Sunday sermon on the Gospel lesson from Luke 18:18-27
In the Name of the Father, and the Son, and the Holy Spirit, one God. Amen.
What is our capacity? What is our capacity to grow, to learn, to love, to serve, to be? Do we have a limit to our capacity? Can we ever max out our goodness?
These are some of the questions that are prompted by a conversation between Christ and a young rich ruler. The ruler came to the Lord desiring something that we all want, otherwise we wouldn’t be here – he desired salvation, he asked, “What must I do to inherit eternal life?”
If this is not the question we are asking ourselves daily, then we are wasting our days.
Christ replied by quoting five of the Ten Commandments. All five of them have one thing in common – our relationship with others. I think Christ is trying to say here that the path to eternal life is not a lonely one, we walk this path together. Why? Because we will live together in eternity, forever, and we learn to not only co-exist, but to live together today.
And the ruler had kept all of these commandments since his youth. He wasn’t just looking for eternal life, he was already working towards his destination. And we have no reason to doubt him. Jesus doesn’t doubt him.
Instead, the Lord says, since you’ve kept these commandments, you have a capacity for more. In Christ, our capacity to grow, to learn, to love, to serve never reaches its limit. God is infinite, His gifts for us are infinite, therefore, what we can do in Him and He through us is also infinite.
If I have kept five commandments, then I can keep five more. If I fed one hungry person, then I can feed one more. If I can dedicate one day of the week for the glory of Christ’s Gospel, then I can dedicate one more, in whatever I do.
The work we do to inherit the eternal life is not just a bunch of rules we have to follow in order to go to heaven or to hell. We do this work so that we would become something, something more than we are right now. Again, in Christ we never stop growing, we never stop learning, we never stop loving or serving.
The Lord offered three more steps for the ruler, in order for him to keep growing and not stagnate – sell everything, distribute the money, follow Me. It’s important to keep in mind here that Christ offered these three steps to the ruler because he had kept the commandments, he was supposed to have the capacity to do more.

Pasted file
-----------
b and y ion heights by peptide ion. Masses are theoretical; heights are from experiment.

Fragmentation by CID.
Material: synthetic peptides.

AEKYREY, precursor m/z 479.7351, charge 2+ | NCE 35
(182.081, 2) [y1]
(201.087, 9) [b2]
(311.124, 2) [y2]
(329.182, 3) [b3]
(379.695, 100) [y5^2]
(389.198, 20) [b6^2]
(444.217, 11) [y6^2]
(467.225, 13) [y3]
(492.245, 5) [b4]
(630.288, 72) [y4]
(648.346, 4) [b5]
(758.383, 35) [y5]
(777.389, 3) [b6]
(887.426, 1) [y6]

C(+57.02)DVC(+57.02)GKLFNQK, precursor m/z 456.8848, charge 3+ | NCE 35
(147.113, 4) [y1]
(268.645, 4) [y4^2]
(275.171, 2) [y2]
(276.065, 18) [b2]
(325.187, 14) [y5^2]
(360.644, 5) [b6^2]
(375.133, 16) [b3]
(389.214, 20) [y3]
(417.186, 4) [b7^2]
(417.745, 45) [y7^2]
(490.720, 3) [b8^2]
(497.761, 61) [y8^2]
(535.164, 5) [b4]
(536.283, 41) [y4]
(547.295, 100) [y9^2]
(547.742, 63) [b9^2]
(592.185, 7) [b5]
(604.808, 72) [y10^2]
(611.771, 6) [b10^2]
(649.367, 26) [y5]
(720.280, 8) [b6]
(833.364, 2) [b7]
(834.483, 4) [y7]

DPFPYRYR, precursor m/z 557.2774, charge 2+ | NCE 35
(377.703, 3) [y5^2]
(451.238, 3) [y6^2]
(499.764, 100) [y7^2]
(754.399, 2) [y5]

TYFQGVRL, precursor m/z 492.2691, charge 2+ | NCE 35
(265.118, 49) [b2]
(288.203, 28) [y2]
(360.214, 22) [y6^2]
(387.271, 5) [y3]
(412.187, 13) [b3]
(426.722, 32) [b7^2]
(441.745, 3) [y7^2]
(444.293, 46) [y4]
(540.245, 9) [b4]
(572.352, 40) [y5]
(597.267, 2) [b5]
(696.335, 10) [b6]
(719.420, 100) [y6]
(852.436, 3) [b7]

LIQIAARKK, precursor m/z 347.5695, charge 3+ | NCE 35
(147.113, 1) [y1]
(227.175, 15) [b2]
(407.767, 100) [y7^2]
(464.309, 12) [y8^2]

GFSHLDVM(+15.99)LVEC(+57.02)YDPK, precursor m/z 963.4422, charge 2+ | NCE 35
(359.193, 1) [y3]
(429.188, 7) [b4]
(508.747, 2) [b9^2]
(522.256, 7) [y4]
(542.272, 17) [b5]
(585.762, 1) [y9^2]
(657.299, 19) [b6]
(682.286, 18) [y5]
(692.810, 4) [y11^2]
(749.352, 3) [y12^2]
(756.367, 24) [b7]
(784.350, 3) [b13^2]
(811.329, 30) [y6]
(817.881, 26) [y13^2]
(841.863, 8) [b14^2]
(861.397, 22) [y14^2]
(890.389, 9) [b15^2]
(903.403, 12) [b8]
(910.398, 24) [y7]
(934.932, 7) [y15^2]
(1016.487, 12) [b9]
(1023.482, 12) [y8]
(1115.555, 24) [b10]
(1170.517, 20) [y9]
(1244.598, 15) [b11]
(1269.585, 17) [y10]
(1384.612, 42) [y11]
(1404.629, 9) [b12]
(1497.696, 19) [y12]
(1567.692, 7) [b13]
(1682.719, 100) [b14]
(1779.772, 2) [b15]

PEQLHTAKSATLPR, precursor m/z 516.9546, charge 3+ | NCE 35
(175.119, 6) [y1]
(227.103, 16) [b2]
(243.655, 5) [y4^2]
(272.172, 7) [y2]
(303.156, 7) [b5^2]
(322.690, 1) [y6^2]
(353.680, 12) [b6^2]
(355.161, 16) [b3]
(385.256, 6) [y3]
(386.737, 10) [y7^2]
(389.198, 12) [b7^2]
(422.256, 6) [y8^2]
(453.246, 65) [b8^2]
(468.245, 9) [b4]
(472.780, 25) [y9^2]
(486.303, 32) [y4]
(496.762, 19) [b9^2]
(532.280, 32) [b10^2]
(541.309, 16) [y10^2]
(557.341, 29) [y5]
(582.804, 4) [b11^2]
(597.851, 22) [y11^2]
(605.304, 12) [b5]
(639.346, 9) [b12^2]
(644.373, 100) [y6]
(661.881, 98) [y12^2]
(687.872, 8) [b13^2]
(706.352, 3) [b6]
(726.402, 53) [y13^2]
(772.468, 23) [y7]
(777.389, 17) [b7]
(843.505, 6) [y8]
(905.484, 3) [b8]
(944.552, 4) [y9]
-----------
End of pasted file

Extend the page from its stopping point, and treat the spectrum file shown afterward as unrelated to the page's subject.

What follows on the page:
But the ruler was not yet ready to continue growing because he was very rich, he was not yet ready to let go of the possessions that possessed him. It’s not only the rich people who struggle to let go of their possessions and follow Christ. The pain of abandoning things that we possess is the same whether we abandon a lot or a little.
Christ often talks about money, or wealth, or possessions. And the theme is very clear – our wealth is not the problem, it’s what we do with it that concerns the Lord.
In Christianity it is plain – everything we have, possess, or own is not ours, not even life itself. Everything is a gift, and we are the stewards. Therefore, Christ calls us to possess what He has given us, to possess it, not be possessed by it. And more than that, possess it not for our sake, but for the sake of others.
Unfortunately, the ruler was possessed by his wealth, he was not yet ready to continue growing. He didn’t reach his capacity, he kept some commandments, he was striving for the right thing, he was asking the right questions. But he needed more time.
When other things possess us, it leaves less space for Christ and our growth in Him. We become stagnate once we allow ourselves to be possessed.
And so, what is our capacity? Is it limited at the present time by the things that possess us? Are we content with where we are or do we want to continue growing, learning, loving, and serving?
No matter where we are today, what we are capable of right now, this is not the end. In Christ, the capacity to do more, to be more is infinite.
What must we do to inherit eternal life? Keep Christ’s commandments, use what He has given us for His glory, and follow Him.